Top Reasons Why ICOs Fail

ICOs make it easy to raise funds today. But its success largely depends on many factors. Below are a few reasons why new ICO offerings fail.
Today, ICOs are more available than they were last year. The previous year started the trend that will make more waves this year. Companies with an idea can launch their ICO and use it to raise capital. But here are some reasons why ICOs fail.

1. Your Offering Doesn’t Have a Market
More than half of new ICO offerings fail because the service or product doesn’t have a market demand. Before launching an ICO ensure that you find an audience base for it as well as a real need for the offering.
Also, the idea has to require a token-economy. A lot of ICOs are selling tokens just for raising money. These projects may fail as time goes by. If they don’t, SEC may catch up with them soon.
Potential users want to see projects that have a defined market as well as future utility. Decentralization is the main goal of blockchain-based services or products. It also aims to give users control. If the offering doesn’t offer these things, it may fail.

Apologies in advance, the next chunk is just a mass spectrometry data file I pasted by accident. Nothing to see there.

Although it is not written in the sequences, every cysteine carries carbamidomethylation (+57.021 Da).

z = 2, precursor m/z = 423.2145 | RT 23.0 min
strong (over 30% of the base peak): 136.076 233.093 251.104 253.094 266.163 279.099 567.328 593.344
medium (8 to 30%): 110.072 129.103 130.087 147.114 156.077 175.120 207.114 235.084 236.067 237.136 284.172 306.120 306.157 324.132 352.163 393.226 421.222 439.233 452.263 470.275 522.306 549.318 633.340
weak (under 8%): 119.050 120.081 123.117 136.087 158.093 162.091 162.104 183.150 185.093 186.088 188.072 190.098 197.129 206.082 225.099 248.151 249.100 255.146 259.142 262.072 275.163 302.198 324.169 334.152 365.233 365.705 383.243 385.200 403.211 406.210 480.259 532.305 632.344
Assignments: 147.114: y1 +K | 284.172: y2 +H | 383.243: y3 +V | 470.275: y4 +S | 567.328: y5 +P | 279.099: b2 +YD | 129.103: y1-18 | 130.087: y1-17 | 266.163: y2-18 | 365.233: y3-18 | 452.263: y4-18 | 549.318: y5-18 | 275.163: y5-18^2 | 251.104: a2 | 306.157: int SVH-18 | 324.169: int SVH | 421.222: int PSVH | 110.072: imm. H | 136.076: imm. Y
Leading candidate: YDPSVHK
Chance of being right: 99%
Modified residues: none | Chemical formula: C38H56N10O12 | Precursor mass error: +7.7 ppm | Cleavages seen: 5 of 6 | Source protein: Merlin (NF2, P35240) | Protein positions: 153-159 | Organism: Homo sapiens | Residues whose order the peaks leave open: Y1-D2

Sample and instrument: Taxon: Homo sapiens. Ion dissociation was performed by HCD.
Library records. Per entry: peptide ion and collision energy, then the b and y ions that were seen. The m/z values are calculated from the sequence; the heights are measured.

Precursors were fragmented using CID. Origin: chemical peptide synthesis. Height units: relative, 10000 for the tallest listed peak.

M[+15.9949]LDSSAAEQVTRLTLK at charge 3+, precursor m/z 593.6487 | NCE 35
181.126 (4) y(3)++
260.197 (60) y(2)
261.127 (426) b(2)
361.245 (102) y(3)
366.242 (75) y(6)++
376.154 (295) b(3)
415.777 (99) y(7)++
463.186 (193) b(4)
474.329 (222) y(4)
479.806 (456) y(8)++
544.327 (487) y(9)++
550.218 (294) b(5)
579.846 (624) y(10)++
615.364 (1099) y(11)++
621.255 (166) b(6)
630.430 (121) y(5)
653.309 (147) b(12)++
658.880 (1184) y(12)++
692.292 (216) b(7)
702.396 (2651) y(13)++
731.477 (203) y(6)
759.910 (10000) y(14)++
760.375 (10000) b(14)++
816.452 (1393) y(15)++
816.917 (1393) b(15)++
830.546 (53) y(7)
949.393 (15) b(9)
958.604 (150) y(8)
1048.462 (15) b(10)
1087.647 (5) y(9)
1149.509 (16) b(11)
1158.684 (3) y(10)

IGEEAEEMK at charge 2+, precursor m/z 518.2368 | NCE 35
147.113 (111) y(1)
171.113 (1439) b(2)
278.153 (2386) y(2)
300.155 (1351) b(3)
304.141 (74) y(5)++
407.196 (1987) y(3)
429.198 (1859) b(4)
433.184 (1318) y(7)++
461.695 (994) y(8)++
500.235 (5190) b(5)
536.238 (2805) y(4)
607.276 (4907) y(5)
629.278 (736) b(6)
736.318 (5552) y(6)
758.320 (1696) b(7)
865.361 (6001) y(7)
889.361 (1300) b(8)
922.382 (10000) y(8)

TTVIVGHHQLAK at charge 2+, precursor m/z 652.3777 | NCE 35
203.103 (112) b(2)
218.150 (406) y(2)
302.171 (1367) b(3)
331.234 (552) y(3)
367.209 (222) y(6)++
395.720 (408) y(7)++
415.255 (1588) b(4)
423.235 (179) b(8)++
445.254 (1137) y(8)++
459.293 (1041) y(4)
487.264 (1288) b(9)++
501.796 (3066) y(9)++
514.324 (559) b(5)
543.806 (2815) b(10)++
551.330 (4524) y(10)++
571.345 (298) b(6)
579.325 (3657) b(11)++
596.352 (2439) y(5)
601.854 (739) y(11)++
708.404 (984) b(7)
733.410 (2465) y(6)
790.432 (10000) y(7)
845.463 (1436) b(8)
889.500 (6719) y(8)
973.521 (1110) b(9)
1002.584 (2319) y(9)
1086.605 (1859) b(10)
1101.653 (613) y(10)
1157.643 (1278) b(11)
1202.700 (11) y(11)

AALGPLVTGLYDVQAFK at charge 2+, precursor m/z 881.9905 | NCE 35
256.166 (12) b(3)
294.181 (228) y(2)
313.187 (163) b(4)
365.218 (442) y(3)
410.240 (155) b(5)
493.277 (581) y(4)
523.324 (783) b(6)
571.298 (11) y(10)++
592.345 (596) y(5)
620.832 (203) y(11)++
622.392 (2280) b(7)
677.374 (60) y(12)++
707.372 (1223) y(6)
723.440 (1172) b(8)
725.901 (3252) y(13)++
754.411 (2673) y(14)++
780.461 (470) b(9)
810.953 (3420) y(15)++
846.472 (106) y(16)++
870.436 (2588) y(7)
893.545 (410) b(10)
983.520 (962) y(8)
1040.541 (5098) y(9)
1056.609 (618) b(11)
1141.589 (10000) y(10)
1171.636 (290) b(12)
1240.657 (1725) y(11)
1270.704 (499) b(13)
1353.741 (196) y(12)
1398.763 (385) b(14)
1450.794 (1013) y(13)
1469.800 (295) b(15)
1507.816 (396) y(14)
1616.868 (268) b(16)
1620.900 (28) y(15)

2. Poor Brand Identity
Lots of people decide in seconds, and the way a brand looks says a lot about your project.
If the crucial elements of your enterprise are half-baked, potential users will question the target. Before starting, try to secure private investment or invest with your personal funds and get a good whitepaper, website, and accompanying content.
These projects are about marketing and branding as well as technology. Invest in brand building because perception sells.
Also, note that your brand represents your offering, so take time to build great brand identity.

3. Poor Marketing Content and PR
During the ICO, PR and good communication are crucial. Some brands fail to consider this factor, and it affects the ICO in the long run.

legal Disclaimer: The content of this website ( is intended to convey general information only. This website does not provide legal, investment, tax, etc advice. You should not treat any information on as a call to make any particular decision regarding cryptocurrency usage, legal matters, investments, taxes, cryptocurrency mining, exchange usage, wallet usage, etc. We strongly suggest seeking advice from your own financial, investment, tax, or legal adviser. Neither nor its parent companies accept responsibility for any loss, damage, or inconvenience caused as a result of reliance on information published on, or linked to, from